An “open door” policy that designates the supervisors to whom a sexual harassment complaint may be made and a statement that no retaliation will occur for making a complaint. There should be more than one person to complain to in order to give employees some choices. This policy should map out how an investigation will proceed. This helps your managers be consistent and explains the process to your employees.
A method to determine that every employee receives a copy of these policies and a method to verify who received these policies with these records preferably kept in employee personnel files.
A way to monitor Internet usage. The Internet creates a number of problems for dealers and there is a variety of software that can monitor usage. Get one! (To avoid invasion of privacy claims, no employee should get Internet access at work without first signing a policy acknowledging the employer's right to monitor usage.)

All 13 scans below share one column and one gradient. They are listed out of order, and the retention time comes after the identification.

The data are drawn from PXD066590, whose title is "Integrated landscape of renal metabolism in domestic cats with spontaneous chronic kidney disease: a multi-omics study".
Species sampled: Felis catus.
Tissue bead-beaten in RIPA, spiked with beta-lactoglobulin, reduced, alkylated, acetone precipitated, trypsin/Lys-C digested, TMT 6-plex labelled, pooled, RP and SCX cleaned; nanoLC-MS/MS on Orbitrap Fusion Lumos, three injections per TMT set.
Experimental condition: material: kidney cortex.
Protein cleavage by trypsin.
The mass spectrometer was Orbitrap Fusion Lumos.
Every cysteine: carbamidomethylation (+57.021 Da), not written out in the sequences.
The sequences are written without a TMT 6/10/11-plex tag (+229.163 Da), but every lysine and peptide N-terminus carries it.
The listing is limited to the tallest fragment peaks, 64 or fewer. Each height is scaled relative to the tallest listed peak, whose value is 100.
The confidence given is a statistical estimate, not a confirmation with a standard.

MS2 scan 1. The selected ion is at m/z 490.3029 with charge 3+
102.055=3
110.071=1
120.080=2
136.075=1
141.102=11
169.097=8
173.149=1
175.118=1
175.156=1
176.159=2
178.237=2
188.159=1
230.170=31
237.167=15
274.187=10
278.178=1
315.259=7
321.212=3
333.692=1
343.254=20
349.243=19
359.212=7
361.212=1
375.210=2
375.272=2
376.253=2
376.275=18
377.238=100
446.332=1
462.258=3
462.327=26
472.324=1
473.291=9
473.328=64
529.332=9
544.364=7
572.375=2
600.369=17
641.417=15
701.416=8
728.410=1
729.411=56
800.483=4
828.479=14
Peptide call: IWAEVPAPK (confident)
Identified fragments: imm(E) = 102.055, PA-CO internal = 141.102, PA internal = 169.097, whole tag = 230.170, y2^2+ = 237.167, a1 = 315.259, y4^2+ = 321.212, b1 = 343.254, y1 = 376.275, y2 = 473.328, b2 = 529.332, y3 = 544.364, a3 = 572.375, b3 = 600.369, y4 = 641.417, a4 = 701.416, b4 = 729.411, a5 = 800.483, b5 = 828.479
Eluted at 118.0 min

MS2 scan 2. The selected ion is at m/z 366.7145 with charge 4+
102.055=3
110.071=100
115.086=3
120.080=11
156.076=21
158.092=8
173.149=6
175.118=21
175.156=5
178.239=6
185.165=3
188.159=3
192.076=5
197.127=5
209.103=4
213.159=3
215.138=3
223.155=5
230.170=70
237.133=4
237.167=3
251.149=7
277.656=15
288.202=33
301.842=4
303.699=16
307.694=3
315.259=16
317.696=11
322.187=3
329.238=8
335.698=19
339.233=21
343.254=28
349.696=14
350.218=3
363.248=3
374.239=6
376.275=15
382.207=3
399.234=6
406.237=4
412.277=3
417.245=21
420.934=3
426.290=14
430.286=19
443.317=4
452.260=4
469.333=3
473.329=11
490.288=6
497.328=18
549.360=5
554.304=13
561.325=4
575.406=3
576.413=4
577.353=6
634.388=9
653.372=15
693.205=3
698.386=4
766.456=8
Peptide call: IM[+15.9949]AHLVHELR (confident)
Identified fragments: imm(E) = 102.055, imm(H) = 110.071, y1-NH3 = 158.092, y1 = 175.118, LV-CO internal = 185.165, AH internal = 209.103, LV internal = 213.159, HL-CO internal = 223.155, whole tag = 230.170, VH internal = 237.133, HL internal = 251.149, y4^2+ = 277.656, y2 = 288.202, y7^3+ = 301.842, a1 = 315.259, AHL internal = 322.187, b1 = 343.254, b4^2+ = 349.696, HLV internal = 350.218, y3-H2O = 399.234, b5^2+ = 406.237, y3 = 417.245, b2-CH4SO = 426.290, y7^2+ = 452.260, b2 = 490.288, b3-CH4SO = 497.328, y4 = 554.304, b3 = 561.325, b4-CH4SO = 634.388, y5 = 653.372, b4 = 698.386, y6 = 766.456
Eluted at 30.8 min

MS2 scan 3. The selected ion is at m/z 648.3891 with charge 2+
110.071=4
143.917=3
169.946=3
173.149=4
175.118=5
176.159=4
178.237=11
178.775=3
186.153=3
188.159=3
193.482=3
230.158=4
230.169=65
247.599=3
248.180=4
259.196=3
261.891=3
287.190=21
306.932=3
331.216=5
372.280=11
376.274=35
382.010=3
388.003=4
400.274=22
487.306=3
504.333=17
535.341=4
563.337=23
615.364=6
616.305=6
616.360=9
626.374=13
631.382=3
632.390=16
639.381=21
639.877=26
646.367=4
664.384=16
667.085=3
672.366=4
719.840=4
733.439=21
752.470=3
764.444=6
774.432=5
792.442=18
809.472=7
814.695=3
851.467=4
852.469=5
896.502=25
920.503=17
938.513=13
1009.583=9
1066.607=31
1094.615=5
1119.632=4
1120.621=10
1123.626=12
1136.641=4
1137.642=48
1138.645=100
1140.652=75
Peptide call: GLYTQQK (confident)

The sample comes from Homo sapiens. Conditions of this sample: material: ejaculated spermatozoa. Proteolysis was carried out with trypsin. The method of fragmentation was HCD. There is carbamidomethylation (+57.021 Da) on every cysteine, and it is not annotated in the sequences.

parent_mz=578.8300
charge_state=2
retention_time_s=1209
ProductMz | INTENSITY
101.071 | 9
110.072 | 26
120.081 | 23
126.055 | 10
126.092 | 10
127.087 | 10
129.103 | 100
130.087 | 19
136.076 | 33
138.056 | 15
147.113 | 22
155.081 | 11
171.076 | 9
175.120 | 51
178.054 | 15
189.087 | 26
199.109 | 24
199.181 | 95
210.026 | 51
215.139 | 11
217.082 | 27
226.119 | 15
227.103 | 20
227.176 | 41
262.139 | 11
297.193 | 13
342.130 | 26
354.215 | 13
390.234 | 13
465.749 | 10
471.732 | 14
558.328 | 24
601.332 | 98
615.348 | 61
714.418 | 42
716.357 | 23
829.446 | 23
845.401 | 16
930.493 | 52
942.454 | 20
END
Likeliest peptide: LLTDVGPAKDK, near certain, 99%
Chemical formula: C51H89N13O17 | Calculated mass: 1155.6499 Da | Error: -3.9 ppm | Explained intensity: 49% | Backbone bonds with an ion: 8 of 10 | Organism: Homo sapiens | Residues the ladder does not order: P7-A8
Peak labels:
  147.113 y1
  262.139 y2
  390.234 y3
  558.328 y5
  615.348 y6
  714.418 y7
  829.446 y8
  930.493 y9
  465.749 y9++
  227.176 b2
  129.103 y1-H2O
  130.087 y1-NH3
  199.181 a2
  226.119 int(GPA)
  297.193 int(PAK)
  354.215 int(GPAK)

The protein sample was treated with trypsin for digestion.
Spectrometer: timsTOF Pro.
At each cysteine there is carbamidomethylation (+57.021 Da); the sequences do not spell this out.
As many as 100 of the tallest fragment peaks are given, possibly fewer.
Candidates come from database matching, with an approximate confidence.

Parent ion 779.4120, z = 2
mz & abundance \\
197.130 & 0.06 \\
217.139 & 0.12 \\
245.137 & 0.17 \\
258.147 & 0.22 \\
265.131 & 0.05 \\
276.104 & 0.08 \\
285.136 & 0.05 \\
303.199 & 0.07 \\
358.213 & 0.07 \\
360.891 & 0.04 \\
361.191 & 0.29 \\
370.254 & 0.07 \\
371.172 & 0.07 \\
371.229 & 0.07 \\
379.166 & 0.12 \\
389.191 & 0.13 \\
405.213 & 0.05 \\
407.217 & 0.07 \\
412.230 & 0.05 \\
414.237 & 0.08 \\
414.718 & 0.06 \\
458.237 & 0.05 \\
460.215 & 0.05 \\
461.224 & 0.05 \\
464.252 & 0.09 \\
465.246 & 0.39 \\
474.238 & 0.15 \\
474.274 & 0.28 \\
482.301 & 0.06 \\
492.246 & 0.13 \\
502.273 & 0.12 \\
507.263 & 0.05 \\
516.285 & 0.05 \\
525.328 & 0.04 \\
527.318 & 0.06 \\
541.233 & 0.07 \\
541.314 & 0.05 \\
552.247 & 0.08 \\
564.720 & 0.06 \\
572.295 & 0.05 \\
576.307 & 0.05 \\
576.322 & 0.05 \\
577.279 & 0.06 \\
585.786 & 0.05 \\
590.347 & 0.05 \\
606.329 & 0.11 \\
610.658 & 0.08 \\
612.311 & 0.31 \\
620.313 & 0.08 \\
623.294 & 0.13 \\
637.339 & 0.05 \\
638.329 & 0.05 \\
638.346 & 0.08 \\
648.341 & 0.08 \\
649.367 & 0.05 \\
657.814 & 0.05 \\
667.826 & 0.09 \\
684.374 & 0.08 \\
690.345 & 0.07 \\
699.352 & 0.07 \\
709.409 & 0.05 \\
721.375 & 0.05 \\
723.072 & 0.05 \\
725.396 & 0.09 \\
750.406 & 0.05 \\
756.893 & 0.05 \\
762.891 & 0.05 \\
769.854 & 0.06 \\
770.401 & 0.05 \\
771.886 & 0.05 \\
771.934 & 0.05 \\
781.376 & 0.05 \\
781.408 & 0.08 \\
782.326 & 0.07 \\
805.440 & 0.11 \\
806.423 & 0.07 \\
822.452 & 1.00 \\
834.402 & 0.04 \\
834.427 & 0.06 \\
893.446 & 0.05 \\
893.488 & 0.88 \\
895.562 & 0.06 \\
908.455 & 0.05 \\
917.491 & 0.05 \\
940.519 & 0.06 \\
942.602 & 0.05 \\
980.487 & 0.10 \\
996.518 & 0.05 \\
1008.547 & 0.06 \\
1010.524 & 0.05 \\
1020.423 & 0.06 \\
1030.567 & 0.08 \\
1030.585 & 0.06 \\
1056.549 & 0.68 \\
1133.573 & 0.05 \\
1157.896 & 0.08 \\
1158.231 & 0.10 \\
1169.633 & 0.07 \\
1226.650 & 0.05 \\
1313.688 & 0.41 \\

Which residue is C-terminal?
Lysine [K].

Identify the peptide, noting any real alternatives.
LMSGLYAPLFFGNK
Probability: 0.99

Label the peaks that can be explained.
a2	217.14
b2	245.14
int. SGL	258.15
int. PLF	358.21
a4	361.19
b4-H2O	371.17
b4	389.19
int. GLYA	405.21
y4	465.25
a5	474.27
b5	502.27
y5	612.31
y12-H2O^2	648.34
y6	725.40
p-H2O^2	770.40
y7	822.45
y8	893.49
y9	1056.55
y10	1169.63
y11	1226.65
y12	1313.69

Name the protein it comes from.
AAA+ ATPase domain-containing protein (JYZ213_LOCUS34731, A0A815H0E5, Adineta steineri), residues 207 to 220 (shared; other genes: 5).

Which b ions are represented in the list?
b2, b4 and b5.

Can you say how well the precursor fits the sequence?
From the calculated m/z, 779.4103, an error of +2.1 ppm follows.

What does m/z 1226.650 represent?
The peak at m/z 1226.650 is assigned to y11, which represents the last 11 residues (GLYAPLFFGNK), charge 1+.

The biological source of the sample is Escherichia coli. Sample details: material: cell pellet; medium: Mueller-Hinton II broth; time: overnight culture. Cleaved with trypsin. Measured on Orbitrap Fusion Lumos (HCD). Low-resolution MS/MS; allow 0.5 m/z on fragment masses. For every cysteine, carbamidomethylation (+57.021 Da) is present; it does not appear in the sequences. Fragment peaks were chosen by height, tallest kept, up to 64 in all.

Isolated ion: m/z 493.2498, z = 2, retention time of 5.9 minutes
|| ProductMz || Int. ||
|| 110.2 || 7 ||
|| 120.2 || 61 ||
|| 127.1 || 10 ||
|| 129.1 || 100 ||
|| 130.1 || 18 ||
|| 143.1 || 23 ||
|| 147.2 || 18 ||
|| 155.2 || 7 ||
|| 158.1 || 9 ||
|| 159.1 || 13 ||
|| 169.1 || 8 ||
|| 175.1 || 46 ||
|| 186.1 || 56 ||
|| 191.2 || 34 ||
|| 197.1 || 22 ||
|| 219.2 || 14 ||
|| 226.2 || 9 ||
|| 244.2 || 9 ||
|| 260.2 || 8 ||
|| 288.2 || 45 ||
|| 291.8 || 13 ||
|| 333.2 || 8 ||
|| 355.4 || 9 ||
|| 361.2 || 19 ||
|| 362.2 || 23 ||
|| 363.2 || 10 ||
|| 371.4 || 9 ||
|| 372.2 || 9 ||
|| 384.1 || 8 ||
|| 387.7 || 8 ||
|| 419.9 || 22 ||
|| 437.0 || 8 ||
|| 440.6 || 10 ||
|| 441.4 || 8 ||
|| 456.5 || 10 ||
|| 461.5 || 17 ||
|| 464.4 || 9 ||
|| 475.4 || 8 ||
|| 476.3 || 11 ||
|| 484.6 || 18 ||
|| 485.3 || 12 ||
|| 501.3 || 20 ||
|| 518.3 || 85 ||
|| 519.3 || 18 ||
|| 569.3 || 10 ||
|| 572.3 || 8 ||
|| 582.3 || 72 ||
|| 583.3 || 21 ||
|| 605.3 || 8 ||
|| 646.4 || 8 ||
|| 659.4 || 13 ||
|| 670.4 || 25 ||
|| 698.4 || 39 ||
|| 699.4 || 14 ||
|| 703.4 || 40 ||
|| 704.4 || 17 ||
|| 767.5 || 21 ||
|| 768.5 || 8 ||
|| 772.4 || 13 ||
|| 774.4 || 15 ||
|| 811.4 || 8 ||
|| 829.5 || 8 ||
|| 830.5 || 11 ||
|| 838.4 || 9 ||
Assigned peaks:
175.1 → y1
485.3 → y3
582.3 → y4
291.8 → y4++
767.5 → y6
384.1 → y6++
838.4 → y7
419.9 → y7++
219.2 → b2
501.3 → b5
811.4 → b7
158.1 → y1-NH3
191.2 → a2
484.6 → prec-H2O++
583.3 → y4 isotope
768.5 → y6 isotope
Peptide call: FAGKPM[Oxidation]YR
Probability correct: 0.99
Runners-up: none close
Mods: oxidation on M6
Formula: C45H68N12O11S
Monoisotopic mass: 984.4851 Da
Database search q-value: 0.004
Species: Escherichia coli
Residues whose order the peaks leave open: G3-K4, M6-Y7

Training for all employees periodically. This does not have to be expensive or time consuming but should be on a regular basis to sensitize employees to the type of behavior that you expect on the showroom floor.
Inaction is costly
Since 2000, the Equal Employment Opportunity Commission has handled an average of more than 25,000 sex discrimination charges per year.
During the 1990s, U.S. employers paid out in the neighborhood of $1 billion.
There is a cost incentive as well as a grief incentive to avoid employee lawsuits. Have good policies in place, train your employees and managers on these policies and, above all, respond appropriately to complaints.
Art Lambert, a law partner with Epstein Becker Green Wickliff & Hall, (www.ebglaw.com) is a Texas board-certified specialist in labor and employment law.